I originally wrote and posted this in May 2017, when my son graduated from high school. I let this blog lapse and hadn’t decided to what to do with all my writings, but saved it nonetheless. I loved this moment and I know that I am not alone in the sense of loss that comes when our children fly out of the nest to test their own wings. I am re-posting it because it was a beautiful moment that I want to hold close to my heart. Since writing this, I’ve made some big life changes: quit my job, sold my house and moved to Boulder, CO. It is so much fun to look back at this moment in time and remember how I felt then, and to see how far I have come since.
A few days ago, my son, who turned 18 one day earlier, walked across a stage and received his diploma. Well, he actually received an empty book that will soon hold his diploma, but still, it was a symbolically epic event in the life of this Mom. Family and friends gathered from all over this state and others to celebrate his accomplishment with him. If you know anyone with adult-ish teens, you have no doubt witnessed this event over and over on your Facebook or Instagram feeds. You might even be tempted to become a bit blasé about the whole thing, especially if it wasn’t your kid. Fair enough.
However, the reason I am sharing this moment with you, has more to do with a different type of graduation that does not involve my son’s. It involves my own graduation from full-time helper, reminderer (read: nag) of daily chores and overall parental pain in the ass, to the girl who is more than the offspring she birthed 18 years ago. It is funny how when you become a parent, it is as if all the rest of life is eclipsed and you get this laser point focus on the one you helped create. They cough, they get that look, they have a bad day, they have a good day, they struggle, they shine. It is so fucking easy to lose ourselves in them. And then, just like that, they are gone.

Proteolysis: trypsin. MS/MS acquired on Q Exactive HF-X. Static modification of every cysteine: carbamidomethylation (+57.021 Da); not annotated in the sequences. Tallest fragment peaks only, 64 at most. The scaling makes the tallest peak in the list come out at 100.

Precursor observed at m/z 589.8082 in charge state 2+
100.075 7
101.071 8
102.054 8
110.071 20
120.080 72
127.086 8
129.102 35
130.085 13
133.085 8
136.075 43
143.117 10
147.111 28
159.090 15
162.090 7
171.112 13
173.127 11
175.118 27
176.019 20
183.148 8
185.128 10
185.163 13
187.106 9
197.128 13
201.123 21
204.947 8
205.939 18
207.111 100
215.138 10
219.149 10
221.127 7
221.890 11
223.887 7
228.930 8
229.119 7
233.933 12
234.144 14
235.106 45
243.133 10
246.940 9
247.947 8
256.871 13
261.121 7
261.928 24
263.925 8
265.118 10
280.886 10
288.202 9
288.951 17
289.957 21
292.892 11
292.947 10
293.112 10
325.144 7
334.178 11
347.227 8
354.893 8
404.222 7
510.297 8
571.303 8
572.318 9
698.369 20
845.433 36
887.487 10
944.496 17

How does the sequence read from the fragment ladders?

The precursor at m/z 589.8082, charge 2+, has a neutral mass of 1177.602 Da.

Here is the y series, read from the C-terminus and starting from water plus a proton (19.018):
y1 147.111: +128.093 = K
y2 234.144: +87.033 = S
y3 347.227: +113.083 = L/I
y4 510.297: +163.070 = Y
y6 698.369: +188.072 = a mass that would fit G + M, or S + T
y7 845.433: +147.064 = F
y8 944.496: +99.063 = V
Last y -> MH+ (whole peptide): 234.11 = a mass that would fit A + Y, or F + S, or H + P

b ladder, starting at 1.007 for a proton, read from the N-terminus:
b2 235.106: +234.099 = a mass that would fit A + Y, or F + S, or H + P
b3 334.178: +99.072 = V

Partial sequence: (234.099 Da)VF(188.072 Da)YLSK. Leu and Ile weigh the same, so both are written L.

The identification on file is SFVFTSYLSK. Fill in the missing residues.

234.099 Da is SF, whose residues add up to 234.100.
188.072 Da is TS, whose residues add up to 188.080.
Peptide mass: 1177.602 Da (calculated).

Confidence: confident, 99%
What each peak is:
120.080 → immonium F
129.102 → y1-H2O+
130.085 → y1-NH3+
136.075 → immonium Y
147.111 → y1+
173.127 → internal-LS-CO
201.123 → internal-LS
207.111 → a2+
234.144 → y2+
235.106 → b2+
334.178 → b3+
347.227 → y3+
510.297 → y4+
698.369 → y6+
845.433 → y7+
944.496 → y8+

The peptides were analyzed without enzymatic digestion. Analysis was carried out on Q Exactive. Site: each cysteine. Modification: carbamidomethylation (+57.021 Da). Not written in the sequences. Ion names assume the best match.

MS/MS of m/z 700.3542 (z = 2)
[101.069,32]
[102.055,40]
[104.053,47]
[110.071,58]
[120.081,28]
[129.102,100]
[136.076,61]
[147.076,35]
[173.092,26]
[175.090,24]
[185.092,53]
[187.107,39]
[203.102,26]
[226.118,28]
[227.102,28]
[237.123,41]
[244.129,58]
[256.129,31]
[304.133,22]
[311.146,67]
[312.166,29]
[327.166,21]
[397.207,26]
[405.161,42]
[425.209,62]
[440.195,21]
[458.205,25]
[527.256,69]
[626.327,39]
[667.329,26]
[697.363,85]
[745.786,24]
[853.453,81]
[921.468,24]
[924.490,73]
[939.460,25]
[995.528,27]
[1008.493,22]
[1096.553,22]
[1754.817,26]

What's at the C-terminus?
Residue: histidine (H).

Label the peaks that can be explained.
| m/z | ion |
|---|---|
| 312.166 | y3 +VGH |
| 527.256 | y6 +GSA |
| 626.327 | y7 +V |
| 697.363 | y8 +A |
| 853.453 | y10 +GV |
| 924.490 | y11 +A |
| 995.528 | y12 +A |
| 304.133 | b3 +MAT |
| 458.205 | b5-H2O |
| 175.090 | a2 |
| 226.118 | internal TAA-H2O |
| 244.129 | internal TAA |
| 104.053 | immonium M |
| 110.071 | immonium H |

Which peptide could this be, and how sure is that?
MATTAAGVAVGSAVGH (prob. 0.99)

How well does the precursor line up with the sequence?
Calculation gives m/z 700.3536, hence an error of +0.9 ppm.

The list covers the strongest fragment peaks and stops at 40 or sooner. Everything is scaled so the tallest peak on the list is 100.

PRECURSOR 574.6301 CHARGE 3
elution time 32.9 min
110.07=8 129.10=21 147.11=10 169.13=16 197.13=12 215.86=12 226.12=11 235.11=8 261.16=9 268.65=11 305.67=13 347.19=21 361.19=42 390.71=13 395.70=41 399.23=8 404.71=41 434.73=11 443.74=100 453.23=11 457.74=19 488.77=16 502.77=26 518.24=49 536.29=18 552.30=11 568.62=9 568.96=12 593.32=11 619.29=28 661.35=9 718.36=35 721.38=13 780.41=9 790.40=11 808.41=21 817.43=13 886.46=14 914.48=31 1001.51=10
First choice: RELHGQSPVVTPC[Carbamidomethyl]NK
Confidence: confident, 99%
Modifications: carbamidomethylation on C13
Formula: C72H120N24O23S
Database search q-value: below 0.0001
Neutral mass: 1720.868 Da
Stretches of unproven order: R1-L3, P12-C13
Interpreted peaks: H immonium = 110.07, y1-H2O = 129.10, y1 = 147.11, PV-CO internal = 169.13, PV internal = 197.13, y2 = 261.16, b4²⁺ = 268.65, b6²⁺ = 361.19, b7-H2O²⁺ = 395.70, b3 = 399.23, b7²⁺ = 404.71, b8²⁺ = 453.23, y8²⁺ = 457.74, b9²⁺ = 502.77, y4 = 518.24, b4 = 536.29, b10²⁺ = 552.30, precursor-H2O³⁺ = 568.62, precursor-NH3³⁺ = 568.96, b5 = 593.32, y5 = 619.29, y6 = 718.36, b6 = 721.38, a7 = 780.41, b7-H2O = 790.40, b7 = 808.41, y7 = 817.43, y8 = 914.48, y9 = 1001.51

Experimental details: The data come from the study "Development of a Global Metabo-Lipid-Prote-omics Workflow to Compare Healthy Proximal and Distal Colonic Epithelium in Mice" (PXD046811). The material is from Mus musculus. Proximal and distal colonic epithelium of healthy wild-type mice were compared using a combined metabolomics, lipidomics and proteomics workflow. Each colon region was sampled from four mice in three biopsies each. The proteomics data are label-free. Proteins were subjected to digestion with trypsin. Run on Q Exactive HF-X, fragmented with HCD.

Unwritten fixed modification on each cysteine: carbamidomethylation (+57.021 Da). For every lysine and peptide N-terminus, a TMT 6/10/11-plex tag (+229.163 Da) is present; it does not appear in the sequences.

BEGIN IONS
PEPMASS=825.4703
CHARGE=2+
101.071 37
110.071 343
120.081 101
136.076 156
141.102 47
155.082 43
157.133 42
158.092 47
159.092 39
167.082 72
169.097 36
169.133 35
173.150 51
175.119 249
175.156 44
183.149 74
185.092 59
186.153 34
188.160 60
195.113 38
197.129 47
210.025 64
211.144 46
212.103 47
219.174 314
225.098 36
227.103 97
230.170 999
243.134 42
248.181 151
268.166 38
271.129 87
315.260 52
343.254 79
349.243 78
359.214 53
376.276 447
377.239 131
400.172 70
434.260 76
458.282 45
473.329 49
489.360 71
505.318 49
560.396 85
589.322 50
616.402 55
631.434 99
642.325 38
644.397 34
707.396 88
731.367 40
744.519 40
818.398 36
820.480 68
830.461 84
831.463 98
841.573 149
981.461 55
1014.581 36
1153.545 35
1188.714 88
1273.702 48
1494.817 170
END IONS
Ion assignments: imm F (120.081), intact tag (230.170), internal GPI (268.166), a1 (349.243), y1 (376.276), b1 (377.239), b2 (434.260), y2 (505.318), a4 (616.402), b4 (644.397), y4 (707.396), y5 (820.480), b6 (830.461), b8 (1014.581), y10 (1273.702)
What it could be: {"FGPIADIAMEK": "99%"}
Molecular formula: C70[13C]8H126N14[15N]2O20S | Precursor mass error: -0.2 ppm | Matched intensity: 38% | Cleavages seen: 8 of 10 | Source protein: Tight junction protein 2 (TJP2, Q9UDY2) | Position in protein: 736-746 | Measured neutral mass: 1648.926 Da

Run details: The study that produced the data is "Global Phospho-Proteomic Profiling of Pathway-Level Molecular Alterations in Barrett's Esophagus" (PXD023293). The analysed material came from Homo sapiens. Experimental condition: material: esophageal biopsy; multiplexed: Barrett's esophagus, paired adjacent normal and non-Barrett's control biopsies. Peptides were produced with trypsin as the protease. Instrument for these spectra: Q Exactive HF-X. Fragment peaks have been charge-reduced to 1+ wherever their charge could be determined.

Even if they are still near, they are gone because they are no longer that little person who needed us so much. They have an entirely new path to follow or forge, and if you did your job, they will have the skills to leave you and do just that. That is where we have to walk across the stage of our own hopes and dreams, you know, the ones that we set aside, willingly or not, pick them up and see which ones we still want to carry. The things that mattered back then may no longer be relevant to the person we have become, but we still have to decide.
So much of the past 18 years have been about growing up; not just his, but my own as well. I told my son recently, that I feel like we grew up together. As a single Mom for 15 of his 18 years, that is more true than either of us ever admitted. I got divorced, and I had to reinvent myself. Unlike a lot of single Moms, I followed my dreams as I guided him to his. I pursued my interests in Feng Shui, in yoga and teaching it, as well as gardening, dancing, cooking etc. I even dropped everything and moved us to a new city just because I had always wanted to live there, and we needed to escape the concrete wilderness of Houston. I already had my mid-life crisis, and so here I sit, wondering what is next. It is a little scary, because I can’t blame anyone else for my distractions now. If I don’t get shit done, it’s all on me.
So if you see me floundering a bit, just know that I am sorting through some of my unfocused hopes and dreams, reshaping the ones that still matter, and searching for my own next right path. I’ll figure it out. I always do. I just need a minute . . . .